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Just learned about the screen command on linux - it is genius. I love it. However, the actual terminal/prompt in screen looks and behaves differently than my standard bash prompt. That is, the colors aren't the same, tab completion doesn't seem to work, etc.

Is there a way I can tell screen to behave just like a normal (at least, normal as in what I am used to) bash prompt ?

Additional Information

I am connecting via ssh from a Mac (Terminal) to a headless linux box (Ubuntu). After logging in, I have TERM=xterm-color and when I run screen I have TERM=screen.

Am going to try the suggestions below to see if I can change the $TERM value first.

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Just out of curiosity what OS, and what type of terminal do you have when start screen? I would guess your issues has more to do with your Terminal doing something wrong or identifying incorrectly to screen. –  Zoredache Mar 24 '10 at 23:30
    
@Zoredache - I added that information to the post, above. Thanks. I did have to adjust my Terminal's settings to allow the backspace key to work ... –  thornomad Mar 26 '10 at 10:29
    
Yuck, I really don't like Terminal.app. Personally I suggest you consider using an alternative see (serverfault.com/questions/19240/…) –  Zoredache Mar 26 '10 at 16:54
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6 Answers

Thanks to this post, what I did was add one line to ~/.screenrc:

# ~/.screenrc
defshell -bash      # dash makes it a login shell

Then things in your ~/.bashrc, /etc/bashrc, etc. should get run.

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screen changes the term-type to screen. You can do one of two things:

  1. change the term setting in your .screenrc
  2. modify your .bashrc files look for TERM=screen as well as TERM=xterm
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Thanks! I created a $HOME/.screenrc file and added this line to the top: term xterm-color and wa la! Color prompt and the $TERM values match. However, no tab-completion ... –  thornomad Mar 26 '10 at 10:37
    
You need to dig into what turns the tab-completion on. The default shell configuration scripts are not entirely consistent about what they enable based on $TERM; some things will enable with xterm as well as xterm-color, others only look for xterm. Other things have other switches. –  staticsan Mar 29 '10 at 5:02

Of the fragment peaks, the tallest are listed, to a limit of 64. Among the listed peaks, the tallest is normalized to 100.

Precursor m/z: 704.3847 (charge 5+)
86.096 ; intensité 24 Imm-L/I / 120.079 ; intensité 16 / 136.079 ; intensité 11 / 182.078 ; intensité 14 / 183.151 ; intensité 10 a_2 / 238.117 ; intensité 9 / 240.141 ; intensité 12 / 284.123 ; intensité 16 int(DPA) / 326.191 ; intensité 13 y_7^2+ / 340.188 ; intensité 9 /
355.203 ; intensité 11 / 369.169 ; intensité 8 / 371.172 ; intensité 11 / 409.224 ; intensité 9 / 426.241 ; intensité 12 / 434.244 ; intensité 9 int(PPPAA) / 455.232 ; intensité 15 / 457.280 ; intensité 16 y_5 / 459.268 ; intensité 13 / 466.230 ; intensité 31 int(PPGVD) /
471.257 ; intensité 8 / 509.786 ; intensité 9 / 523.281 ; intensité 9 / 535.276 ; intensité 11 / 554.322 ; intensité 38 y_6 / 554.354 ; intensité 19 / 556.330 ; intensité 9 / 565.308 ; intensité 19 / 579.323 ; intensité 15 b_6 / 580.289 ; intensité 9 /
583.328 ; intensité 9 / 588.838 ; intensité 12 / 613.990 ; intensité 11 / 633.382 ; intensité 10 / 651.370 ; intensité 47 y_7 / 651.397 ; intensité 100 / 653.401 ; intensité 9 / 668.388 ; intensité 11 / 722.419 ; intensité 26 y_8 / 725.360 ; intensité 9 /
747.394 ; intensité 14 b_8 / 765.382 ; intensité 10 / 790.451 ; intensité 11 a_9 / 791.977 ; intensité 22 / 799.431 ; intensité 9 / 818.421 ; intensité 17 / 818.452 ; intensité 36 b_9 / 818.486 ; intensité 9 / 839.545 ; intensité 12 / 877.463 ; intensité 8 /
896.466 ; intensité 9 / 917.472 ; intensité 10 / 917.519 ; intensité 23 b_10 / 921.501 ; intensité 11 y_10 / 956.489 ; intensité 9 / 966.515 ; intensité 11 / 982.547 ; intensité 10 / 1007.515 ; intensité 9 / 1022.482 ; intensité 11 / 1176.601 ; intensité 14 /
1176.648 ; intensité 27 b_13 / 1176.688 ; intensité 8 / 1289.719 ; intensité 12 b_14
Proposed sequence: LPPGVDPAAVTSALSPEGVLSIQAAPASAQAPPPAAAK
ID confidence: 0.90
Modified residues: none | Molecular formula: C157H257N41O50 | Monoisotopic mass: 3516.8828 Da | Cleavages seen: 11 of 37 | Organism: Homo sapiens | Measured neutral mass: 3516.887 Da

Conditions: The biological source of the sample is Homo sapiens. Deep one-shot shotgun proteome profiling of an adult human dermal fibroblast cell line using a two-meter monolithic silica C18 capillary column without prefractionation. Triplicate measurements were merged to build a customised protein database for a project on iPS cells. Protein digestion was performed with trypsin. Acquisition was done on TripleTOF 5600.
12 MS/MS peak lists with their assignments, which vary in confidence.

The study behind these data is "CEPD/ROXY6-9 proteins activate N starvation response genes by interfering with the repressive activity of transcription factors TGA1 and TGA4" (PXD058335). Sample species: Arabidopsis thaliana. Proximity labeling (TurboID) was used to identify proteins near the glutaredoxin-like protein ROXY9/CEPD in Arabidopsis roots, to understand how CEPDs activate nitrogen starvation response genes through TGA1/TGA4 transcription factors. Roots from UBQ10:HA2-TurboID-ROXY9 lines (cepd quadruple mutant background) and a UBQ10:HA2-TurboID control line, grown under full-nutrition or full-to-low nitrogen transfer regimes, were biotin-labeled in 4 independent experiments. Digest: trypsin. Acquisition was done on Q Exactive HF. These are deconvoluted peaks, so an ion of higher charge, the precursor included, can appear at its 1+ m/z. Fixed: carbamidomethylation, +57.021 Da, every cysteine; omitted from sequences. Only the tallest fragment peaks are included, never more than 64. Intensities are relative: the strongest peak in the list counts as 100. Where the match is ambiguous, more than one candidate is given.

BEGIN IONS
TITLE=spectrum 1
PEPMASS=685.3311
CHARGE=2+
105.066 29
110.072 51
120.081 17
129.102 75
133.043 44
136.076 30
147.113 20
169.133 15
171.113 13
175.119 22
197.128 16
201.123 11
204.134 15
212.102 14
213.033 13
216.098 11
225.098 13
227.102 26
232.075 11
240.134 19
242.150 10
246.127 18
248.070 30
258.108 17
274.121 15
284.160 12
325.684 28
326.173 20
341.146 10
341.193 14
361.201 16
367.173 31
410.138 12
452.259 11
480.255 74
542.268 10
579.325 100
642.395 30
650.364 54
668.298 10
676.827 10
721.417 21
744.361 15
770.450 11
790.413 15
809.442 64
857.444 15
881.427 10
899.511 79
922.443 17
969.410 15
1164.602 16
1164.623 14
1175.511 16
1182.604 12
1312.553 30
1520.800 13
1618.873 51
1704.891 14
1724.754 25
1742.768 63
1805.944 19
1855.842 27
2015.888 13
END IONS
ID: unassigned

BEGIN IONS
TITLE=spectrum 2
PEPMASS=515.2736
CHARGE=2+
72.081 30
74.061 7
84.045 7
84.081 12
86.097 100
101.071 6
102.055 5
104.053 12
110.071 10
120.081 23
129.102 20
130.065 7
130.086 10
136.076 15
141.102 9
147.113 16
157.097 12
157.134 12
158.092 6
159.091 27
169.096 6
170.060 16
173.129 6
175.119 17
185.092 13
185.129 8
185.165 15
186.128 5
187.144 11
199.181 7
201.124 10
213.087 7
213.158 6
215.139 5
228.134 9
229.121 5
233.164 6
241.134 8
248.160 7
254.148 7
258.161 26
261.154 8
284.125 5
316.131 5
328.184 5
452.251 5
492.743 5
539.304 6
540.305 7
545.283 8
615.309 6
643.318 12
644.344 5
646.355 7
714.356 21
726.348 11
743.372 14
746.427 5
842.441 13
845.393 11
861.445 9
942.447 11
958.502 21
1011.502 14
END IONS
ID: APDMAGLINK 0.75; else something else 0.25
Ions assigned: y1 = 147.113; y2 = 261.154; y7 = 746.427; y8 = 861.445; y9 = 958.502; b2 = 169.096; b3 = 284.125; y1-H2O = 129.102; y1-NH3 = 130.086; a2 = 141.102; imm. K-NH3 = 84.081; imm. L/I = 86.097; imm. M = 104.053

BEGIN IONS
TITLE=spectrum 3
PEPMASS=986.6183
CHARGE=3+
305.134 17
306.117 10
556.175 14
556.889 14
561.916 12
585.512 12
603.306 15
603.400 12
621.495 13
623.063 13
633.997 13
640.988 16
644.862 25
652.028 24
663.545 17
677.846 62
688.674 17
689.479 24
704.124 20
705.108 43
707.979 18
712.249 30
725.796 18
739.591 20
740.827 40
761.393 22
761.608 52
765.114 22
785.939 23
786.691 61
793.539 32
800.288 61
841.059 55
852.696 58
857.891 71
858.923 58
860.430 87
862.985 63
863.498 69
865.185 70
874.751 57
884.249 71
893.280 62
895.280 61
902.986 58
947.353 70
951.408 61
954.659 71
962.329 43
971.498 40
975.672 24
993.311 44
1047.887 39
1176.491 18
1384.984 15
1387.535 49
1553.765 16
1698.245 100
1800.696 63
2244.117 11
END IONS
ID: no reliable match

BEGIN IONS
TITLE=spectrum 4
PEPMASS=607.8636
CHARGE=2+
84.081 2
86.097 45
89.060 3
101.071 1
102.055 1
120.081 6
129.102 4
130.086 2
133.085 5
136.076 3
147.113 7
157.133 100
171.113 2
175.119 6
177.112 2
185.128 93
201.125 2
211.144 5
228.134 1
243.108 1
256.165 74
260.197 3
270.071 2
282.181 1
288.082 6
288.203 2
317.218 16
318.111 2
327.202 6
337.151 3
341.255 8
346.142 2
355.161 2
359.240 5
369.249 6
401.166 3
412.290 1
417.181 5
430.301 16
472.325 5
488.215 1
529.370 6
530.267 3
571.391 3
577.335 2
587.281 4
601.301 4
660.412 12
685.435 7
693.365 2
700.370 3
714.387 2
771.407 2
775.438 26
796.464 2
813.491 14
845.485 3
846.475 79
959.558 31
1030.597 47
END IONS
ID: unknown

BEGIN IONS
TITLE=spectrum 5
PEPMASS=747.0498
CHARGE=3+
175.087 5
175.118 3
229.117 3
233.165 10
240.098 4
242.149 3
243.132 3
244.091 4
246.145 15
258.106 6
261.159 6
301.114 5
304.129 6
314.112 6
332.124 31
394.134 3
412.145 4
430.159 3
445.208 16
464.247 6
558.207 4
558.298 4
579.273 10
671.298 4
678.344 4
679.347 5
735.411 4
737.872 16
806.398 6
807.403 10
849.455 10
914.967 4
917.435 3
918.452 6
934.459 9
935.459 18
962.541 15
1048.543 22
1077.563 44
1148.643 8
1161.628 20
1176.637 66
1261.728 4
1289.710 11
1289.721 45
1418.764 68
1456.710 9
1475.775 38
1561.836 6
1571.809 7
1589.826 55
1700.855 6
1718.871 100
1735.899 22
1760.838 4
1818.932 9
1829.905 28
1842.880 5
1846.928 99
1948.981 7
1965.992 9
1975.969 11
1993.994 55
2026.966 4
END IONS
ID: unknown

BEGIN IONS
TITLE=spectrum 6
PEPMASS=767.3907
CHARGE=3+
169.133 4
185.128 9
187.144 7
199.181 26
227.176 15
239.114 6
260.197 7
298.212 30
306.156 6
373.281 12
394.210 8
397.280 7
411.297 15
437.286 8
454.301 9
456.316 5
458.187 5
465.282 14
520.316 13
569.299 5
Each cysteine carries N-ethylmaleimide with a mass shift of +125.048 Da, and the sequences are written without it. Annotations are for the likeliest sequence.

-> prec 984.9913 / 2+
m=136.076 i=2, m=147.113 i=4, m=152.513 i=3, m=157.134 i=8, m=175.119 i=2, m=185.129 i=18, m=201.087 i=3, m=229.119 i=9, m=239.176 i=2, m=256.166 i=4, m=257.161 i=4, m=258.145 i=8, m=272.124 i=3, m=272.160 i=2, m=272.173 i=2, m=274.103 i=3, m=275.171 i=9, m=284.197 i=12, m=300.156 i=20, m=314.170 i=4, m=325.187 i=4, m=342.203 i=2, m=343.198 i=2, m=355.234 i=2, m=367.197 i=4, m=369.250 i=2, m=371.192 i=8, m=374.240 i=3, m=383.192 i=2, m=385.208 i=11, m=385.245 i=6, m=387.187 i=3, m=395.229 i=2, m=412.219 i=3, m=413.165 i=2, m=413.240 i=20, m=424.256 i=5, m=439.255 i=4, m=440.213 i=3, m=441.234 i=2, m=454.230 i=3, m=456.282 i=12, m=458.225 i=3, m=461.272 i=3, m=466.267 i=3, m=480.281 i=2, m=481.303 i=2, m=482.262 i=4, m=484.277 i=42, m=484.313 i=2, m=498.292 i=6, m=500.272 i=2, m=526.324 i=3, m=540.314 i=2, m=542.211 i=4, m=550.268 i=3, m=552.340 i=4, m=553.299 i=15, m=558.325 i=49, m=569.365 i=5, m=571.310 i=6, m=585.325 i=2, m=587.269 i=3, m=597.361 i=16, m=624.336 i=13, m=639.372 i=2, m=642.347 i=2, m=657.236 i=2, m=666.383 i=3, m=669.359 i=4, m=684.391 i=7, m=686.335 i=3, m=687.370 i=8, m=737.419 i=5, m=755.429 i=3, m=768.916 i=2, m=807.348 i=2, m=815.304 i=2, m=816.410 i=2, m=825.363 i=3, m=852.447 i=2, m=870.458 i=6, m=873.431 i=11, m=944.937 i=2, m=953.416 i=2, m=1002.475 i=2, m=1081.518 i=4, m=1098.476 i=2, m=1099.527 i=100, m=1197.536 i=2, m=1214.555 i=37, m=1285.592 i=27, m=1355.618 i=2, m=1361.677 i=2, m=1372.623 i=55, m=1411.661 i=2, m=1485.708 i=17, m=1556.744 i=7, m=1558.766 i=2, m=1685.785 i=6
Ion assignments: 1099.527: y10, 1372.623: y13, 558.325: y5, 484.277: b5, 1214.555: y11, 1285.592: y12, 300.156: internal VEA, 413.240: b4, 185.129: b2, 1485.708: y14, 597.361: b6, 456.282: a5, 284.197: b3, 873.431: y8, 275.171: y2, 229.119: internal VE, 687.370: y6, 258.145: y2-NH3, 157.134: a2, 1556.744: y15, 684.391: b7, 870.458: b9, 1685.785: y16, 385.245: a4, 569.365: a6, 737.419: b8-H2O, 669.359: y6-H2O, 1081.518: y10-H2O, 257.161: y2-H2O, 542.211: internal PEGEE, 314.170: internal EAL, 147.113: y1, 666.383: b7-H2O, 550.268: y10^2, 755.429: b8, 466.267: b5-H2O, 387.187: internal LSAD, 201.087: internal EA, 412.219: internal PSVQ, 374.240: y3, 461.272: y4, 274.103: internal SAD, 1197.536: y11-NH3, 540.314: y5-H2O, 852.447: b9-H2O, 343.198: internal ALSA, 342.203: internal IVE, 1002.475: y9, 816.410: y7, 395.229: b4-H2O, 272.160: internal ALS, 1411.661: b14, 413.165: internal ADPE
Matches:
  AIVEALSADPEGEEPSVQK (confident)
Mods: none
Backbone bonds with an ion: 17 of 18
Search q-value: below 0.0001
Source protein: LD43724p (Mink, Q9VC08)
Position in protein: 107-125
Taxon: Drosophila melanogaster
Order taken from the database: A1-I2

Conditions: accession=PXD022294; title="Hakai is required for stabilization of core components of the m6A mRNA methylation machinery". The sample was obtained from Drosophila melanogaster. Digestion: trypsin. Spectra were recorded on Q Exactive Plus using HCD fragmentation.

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I like the way you wrote your question, I was asking myself the same thing and it took a little while to figure it out. I was fortunate to already know a little about shell invocation, so I figured the problem lay there somewhere.

Here are my findings. Firstly, I personally find it interesting and worth knowing the difference between a login shell and a non-login shell. Do a man $SHELL and search for the section on INVOCATION to read more about it.

You can ask your current shell instance if its a login shell or non-login shell by issuing a shopt login_shell on your prompt. Note this is normally a read only option.

On my Debian systems, screen has always come defaulted with non-login shells.

After searching the web and reading man $SHELL, I tested a few things out and the following two approaches worked for me. In ~/.screenrc add/update a line as follows:

shell -$SHELL

If that doesn't work out AND you are using bash, you can alternatively try, as shared by Seamus:

defshell -bash

As mentioned, you can test if your current shell instance is a login shell by issuing shopt login_shell on your prompt.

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Excellent answer Kyle. Thanks. –  Raymond Nov 17 '13 at 21:17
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Depending on how you're used to running Bash, you may be running a login shell. When you run screen, you're running a non-login interactive shell.

The difference is in which startup scripts are run.

  • /etc/bash.bashrc then ~/.bashrc are sourced when a non-login interactive shell is started

  • /etc/profile then the first found of ~/.bash_profile, ~/.bash_login, and ~/.profile are sourced when an interactive login shell is started

This may be affecting you.

I would also check to see if $TERM is different.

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screen doesn't replace bash, it runs it, or any other shell. maybe it's running csh, zsh, or bash but with different paramters.

the first thing i would try is to check with ps and /proc/<pid>/cmdline to be sure that it's using the same shell with same parameters as login does.

after that, check /etc/screenrc and any other file mentioned at man screen FILES section.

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I ran a ps command and it shows that bash is running (this is a ps command inside of screen) ... I got the color working (above) just need tab completion. –  thornomad Mar 26 '10 at 10:37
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I had the same problem, when I ran screen I lost the cool PS1 color prompt I had craftily found :P.

Issue is I was running it like this in ~/.bash_profile

PS1="\[\033[35m\]\t\[\033[m\]-\[\033[36m\]\u\[\033[m\]@\[\033[32m\]\h:\[\033[33;1m\]\w\[\033[m\]\$ "

That means that when screen was running the bash_profile the PS1 is not being carried over.

Fix is easy: add export to the PS1 statement in the ~./bash_profile to look like this :

export PS1="\[\033[35m\]\t\[\033[m\]-\[\033[36m\]\u\[\033[m\]@\[\033[32m\]\h:\[\033[33;1m\]\w\[\033[m\]\$ "

Like that the variable is not lost in the nested execution.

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